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Ukraine’s Pivotal Role in the Trump-Putin Deal

Robert Waldeck with a comprehensive, compelling account of how the Ukraine crisis propelled Putin’s information war, the courtship of Donald Trump and the targeting of Joe Biden

President Donald Trump shakes hands with Russian President Vladimir Putin during a joint press conference at the Presidential Palace in Helsinki, Finland, on 16 July, 2018. Photo: David Silpa/UPI

Ukraine’s Pivotal Role in theTrump-Putin Deal

Robert Waldeck with a comprehensive, compelling account of how the Ukraine crisis propelled Putin’s information war, the courtship of Donald Trump and the targeting of Joe Biden

The Frank Project

In the fall of 2016, Donald Trump’s campaign chair Paul Manafort launched what he called ‘the Frank Project’. The story of the Frank Project links the Russian interference campaign of 2016 to Trump’s attempts to obtain disinformation on Hunter Biden, son of his Democratic rival Joe Biden.

An attempt to pay Russia back for its help in the presidential election, the Frank Project attempted to force Ukraine into a peace process based on the Minsk Agreement, a peace plan negotiated between Ukraine and Russia, and mediated by France and Germany.

The project began with Oleksandr Onyshchenko, a pro-Russian Ukrainian lawmaker, oligarch, and Trump associate. In June 2016, Onyshchenko fled Ukraine for Russia after investigators announced a corruption probe against him. 

A week later, the New York Times reported that US Intelligence determined that the Russian Government had hacked the Democratic National Committee, obtaining emails from the governing body of the Democratic Party.

Putin was moving to collect Trump’s debt to Russia. On 2 August 2016, Manafort and the Trump campaign’s deputy chair Richard Gates met with Russian Intelligence Officer Konstantin Kilimnik in New York City. There, Kilimnik gave Manafort a copy of Russia’s plan for peace in Eastern Ukraine – seeking the return of disgraced pro-Russian President Viktor Yanukovych, to rule over an autonomous region of Donbas.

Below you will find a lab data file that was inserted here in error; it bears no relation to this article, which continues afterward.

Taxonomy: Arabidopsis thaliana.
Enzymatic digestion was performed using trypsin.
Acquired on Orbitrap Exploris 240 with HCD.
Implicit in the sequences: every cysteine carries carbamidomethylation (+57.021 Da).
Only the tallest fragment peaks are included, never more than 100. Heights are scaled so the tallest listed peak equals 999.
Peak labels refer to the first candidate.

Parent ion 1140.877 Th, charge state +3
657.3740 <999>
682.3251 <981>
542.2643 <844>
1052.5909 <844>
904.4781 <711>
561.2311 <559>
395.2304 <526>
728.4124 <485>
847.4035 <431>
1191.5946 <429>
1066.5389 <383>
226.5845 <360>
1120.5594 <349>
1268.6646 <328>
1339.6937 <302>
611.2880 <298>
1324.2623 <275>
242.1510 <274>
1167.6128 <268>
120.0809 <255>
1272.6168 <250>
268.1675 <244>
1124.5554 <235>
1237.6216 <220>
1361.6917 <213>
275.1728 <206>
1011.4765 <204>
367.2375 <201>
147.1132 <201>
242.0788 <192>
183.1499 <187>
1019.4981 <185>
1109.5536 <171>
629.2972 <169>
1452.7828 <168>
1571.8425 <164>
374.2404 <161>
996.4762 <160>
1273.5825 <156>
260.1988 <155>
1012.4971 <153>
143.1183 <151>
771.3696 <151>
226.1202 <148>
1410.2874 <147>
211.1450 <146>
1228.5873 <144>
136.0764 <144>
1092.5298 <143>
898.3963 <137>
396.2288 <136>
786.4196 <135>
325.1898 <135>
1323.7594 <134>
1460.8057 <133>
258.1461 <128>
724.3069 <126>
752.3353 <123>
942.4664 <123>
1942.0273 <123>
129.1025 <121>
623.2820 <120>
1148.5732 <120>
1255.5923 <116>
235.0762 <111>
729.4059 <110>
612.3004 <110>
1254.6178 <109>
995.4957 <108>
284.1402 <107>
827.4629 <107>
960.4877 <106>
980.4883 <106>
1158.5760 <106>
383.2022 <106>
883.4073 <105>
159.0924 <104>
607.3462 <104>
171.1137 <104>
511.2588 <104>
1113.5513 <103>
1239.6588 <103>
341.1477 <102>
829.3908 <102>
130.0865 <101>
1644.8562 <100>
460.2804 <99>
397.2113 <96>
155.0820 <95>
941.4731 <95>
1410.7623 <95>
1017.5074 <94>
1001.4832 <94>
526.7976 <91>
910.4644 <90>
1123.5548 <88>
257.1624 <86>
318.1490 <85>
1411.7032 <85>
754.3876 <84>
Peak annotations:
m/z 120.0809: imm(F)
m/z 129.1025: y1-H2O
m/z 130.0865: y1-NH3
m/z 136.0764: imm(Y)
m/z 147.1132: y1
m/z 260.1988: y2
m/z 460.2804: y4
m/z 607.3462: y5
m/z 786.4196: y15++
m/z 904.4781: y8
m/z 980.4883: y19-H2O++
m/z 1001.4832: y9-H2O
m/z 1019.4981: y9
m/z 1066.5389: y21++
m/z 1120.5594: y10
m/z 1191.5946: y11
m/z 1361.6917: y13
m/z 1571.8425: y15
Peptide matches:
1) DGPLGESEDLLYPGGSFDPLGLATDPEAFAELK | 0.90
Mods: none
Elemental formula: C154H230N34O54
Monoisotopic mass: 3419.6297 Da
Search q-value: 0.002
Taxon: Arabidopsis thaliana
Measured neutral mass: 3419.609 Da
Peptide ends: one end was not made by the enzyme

At the same time, Manafort provided Kilimnik with polling data from the Trump campaign, showing Trump could win and told the Russian to give the data to pro-Russian politicians in Ukraine.

Twelve days later, the New York Times revealed Manafort’s name was found in the “Black Ledger” a record of off-the-books political influence spending in Ukraine. Trump fired Manafort on 19 August. Kilimnik told associates that Manafort “remained” with Trump. Gates stayed on the campaign.

The Peace Plan and the Biden Kompromat

In the following weeks, facing the potential of a Trump presidency, and perhaps aware of Manafort’s polling data, then Ukrainian President Petro Poroshenko began moving towards peace with Russia. 

On 14 September 2016, a former State Department staffer, Frank Mermoud, reached out to Gates at the Trump campaign and requested a meeting with Poroshenko on the sidelines of the UN General Assembly. When a meeting could not be arranged, a phone call was discussed. It is unclear if the call happened.

A Senate Intelligence Report revealed that Poroshenko reached out to the Trump campaign through Rick Gates and Paul Manafort in September 2016.

Ukrainian and Russian negotiators in Minsk quietly announced a breakthrough on 21 September – they had signed a ‘Framework on Disengagement of Forces and Hardware’ that would be followed by talks on implementing the Minsk formula. 

According to the Wall Street Journal, in September, Lev Parnas and David Correia – business associates of Trump’s personal attorney Rudy Giuliani – entered into a development deal to obtain foreign funding for a Florida development company. The key partner in the deal was top Ukrainian official Roman Nasirov, a Poroshenko ally.

On 5 October, European diplomats began setting up a meeting between Russian President Vladimir Putin, Poroshenko, French President François Hollande and German Chancellor Angela Merkel. Parnas recently revealed in a tweet that his first real meeting with Trump occurred that October, hinting at revelations to come.